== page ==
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Modern cars have a multitude of sensors feeding information to the electronic control unit which coordinates and regulates all engine systems.
An important one is the exhaust gas oxygen sensor, also called the lambda sensor, fitted to cars with a catalytic converter.
It is typically screwed into a threaded hole in the exhaust pipe, near to the manifold. Its probe protrudes into the pipe where the exhaust gases swirl around it when the engine is running.
In the tip of the probe is a piece of high-temperature ceramic, coated with a very thin layer of platinum. The job of this sensor is to monitor the amount of oxygen present in the vehicle's exhaust gas.
This provides an accurate indication of how close the air:fuel ratio entering the cylinders is to the ideal ratio of 14,7:1. The catalytic converter will only work properly if the air:fuel ratio is maintained within very tight limits around this ratio.
The control unit achieves this by continuously making tiny corrections to the amount of fuel injected, in response to information received from the oxygen sensor.
The first oxygen sensors, which had only a single wire coming out of the sensor body - the wire that must carry the signal to the control unit - had a weakness. And that was, when the engine had been started when cold, the probe took too long to reach the temperature of 300°C which is required before an oxygen sensor starts to generate a signal.
Furthermore the tip temperature could fluctuate during normal operation, from about 400°C with the engine idling to about 900°C when the engine was working hard.
In due course a small electrical heating element was incorporated in the probe to warm up the tip faster and smooth out the temperature swings.
Heated sensors can be recognised by the feature that they have three or four wires coming out of the housing. The first generation of these heated sensors appeared in the mid-1980s and were fitted in production for many years after that. Recently, a second generation of heated sensors became available which have a longer service life.
Though steadily improving, oxygen sensors are not yet at the point where they will last the lifetime of the engine.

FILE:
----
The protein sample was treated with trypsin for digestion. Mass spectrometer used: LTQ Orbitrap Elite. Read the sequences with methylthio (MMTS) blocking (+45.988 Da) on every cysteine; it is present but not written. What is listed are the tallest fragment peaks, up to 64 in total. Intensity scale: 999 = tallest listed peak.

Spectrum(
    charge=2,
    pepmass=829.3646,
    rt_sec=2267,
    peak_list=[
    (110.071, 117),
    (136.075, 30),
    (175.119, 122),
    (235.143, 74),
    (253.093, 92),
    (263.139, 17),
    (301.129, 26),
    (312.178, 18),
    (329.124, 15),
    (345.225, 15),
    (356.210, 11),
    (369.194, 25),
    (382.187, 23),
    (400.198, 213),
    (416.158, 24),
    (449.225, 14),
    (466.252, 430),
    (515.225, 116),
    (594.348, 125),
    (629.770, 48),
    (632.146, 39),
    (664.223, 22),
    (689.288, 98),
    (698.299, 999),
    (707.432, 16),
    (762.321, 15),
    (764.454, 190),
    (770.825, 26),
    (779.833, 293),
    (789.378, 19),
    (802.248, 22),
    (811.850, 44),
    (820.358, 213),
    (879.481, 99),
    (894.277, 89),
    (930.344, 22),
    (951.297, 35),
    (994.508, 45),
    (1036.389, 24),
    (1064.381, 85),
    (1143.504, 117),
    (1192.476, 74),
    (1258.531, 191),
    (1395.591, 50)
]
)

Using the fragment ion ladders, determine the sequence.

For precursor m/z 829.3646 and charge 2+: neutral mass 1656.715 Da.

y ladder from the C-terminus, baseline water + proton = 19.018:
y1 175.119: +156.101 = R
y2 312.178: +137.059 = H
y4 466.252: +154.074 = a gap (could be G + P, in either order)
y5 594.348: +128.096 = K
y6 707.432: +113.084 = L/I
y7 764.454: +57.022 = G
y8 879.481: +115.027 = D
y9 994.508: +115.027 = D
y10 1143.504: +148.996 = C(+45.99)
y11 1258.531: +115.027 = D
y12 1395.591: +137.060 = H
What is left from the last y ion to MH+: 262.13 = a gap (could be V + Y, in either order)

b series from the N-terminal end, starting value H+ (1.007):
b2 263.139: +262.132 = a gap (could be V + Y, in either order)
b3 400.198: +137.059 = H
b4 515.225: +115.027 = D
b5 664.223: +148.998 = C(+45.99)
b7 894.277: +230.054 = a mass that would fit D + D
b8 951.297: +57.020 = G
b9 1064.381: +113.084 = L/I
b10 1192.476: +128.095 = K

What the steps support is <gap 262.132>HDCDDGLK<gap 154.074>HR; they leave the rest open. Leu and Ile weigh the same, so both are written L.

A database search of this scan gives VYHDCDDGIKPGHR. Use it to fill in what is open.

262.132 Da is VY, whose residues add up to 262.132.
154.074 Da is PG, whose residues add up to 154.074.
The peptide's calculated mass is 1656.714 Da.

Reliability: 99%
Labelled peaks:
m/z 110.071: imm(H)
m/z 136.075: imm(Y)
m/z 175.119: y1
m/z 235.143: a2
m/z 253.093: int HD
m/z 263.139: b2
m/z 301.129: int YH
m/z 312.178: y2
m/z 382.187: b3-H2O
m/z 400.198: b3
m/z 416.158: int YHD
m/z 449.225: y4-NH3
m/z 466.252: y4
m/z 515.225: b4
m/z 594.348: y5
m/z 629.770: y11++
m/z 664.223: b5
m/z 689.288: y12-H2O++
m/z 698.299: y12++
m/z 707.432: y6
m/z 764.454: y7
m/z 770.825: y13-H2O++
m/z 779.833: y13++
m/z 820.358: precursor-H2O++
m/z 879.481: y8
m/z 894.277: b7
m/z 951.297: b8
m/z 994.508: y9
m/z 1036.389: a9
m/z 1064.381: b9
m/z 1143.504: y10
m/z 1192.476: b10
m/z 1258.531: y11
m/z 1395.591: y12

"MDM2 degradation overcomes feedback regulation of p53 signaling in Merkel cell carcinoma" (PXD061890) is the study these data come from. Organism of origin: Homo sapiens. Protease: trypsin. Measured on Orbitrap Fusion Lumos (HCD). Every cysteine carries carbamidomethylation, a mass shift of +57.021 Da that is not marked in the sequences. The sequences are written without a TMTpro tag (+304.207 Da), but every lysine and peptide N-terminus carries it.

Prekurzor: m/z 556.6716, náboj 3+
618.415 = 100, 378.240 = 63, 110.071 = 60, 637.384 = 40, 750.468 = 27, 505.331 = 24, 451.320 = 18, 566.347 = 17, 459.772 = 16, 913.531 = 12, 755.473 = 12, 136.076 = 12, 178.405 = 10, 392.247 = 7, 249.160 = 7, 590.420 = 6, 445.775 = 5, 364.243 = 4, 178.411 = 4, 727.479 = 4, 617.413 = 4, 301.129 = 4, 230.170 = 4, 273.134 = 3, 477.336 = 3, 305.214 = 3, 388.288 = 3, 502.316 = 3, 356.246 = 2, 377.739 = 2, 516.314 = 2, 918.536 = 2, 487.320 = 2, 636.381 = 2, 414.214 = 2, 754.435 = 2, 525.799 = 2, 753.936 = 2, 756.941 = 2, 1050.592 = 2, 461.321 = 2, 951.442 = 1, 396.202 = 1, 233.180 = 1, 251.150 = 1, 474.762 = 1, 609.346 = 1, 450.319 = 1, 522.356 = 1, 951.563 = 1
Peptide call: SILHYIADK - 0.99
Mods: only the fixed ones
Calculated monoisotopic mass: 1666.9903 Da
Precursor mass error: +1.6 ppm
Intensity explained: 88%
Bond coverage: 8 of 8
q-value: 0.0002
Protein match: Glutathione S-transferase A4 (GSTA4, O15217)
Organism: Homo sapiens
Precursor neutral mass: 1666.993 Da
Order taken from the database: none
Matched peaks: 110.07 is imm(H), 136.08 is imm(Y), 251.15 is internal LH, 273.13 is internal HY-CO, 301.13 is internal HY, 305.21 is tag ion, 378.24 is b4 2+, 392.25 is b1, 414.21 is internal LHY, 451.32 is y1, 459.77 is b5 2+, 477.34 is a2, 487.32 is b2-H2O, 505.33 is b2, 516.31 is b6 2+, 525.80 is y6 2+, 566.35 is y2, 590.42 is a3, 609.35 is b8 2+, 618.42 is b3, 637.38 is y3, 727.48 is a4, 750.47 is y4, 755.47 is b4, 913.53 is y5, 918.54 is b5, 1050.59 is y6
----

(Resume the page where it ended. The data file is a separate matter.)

Like spark plugs, they still have to be replaced periodically. The most common cause of sensor failure is a build-up of deposits on the probe tip. These can be oily deposits if the engine has an oil consumption problem, lead deposits if leaded fuel has been used in the engine at some stage, or silicone deposits if the wrong kind of silicone sealant has been used, for instance to seal up a leaky manifold gasket - always look for the "sensor safe" label on silicone sealer - or if antifreeze containing silicates leaked past a head gasket.
Or it can simply be a gradual build-up of carbon deposits, especially if the car is constantly used for short trips.
Any of these deposits will make the sensor sluggish to react to changes in oxygen content and will weaken the signal that it sends out.
The control unit interprets this as a sign that the engine needs more fuel and accordingly it sees to it that more fuel is injected. The results of the rich fuel mixture and a sluggish oxygen sensor are decreased fuel economy, hesitation on acceleration, stalling, surging, rough idle and premature failure of the catalytic converter.
The same symptoms will be experienced if a perfectly healthy oxygen sensor detects a "lean mixture" condition (too high oxygen content in the exhaust gas), perhaps because of an air leak in the inlet or exhaust manifold or even a fouled spark plug.
The oxygen sensor has no way of knowing where the extra oxygen came from. The sensor should therefore be tested, preferably by watching its output signal on special test equipment, before it is blamed for driveability problems.
Generally the oxygen sensor should be replaced at intervals of between 50000 and 150000km, depending on sensor type, engine condition and vehicle usage.